Off-duty Texas chief helps save wounded concertgoers in Las Vegas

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LAS VEGAS, Nevada (KWTX) A Texas police chief who was backstage at a deadly country music concert in Las Vegas, helped rescue at least three people.

(Photos courtesy of Seguin PD and Bruce Ure)

Deputy Chief of the Seguin Police Department, Bruce Ure, was with friends in the VIP section of the Route 91 Harvest Festival listening to headliner Jason Aldean when gunfire broke out.

"It’s like a war movie,” said Ure. “Debris was coming up hitting you in the legs because it was hitting the pavement, and people were screaming and crying and running."

Ure was staying at the Mandalay Bay, almost directly 15 floors below the shooter Stephen Paddock, 64, of Mesquite, Nevada, who opened fire on the concert crowd from his hotel room on the 32nd floor of the hotel.

"The gunfire was coming so fast that you couldn't count 'em,” said Ure. “He didn’t just spray, he was there to kill, he wanted to shoot.”

As of Monday evening, 59 people were killed, and 527 were injured.

“It was like shooting human fish in a barrel,” said Ure.

Police said Paddock took his own life before officers could enter his room.

When Paddock first started firing, Ure said he and his friends took cover to determine where the shots were coming from, hoping police would quickly find the killer.

"We decided we would wait it out a little bit and see if law enforcement could get to it because we thought ‘well, it’s an active shooter, they’re gonna be able to get to ‘em,’…it didn't happen, and that's when we decided at that point, ya know, it's time to flee,” said Ure.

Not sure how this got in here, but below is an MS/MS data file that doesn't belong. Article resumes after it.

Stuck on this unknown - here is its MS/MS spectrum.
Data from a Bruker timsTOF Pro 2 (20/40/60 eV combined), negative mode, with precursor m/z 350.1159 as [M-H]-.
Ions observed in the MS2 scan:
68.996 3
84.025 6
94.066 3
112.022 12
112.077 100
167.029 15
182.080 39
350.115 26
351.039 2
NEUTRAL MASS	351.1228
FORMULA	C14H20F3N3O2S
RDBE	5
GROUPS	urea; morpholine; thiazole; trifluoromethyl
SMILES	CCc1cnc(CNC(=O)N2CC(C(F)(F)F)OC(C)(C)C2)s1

“I think that's when he (the shooter) had his most fun, because as we were running, you could feel the asphalt hit ya in the back of the leg.”

Ure, the former Chief of Police in Victoria, has been working in Texas Law Enforcement for 33 years, but said he’s never seen anything so gruesome.

"It was almost like somebody did an air drop of red paint outside, I mean it was like puddles, it was like it rained blood,” he said.

At one point, a bullet nearly misses Ure’s head, but a fragment of the shrapnel sliced his hand.

"That was my wake-up call, that told me 'you stay there, you're gonna definitely die, this guy just came eight inches from your head,'” he said.

His police and EMT training kicked in, helping save people as he and his friends were running away including a man who was bleeding-out from his leg.

Ure said he took the man’s belt, using it as a tourniquet to help stop the bleeding; ironically, he’d just gone through tourniquet training three months before, as his department keeps them on their belts for situations like these.

“I had to hold it (the belt) because I couldn’t tie it,” said Ure. "I guess people saw us working on this guy and thought this must be medical, next thing I know I've got a lady shot in the chest and a lady shot in the back."

Ure flagged down a car and convinced the driver to take all four of them to the hospital.

“It was quite a wild ride through the middle of the Las Vegas strip, going in the opposing lane, running red lights,” he said.

All three victims were convinced they weren’t going to make it, said Ure.

"I remember telling 'em ‘no, enough people died tonight, you're not dyin' on me, don't die,’" he said.

As they were dropped off at the trauma center, Ure said he was told they were going to be fine.

He said he was in the right place, at the right time, with the right training to make a difference.

"On one hand you had the worst, despicable human being, and on the other hand you had people at their very best,” said Ure. “I saw so many heroes that night, I saw people helping people they didn’t even know, and it was a dirty job because there was blood everywhere.”

Ure had to hitchhike from the trauma center to a hotel off the strip overnight, but was back in his room at the Mandalay Bay Monday night.

“They (the hotel) didn’t cause this, this is just an evil man on an evil mission,” he said.

He said the mood in Vegas was ‘subdued’ Monday, but the carnage remained as police were still gathering evidence at the scene that evening.

Ure said he had spoken to the FBI and handed over a video he took of the incident when he thought he wasn't going to survive.

"If I go out, I want people to know exactly what I was doing," he said.

Ure was scheduled to fly back to Texas Tuesday.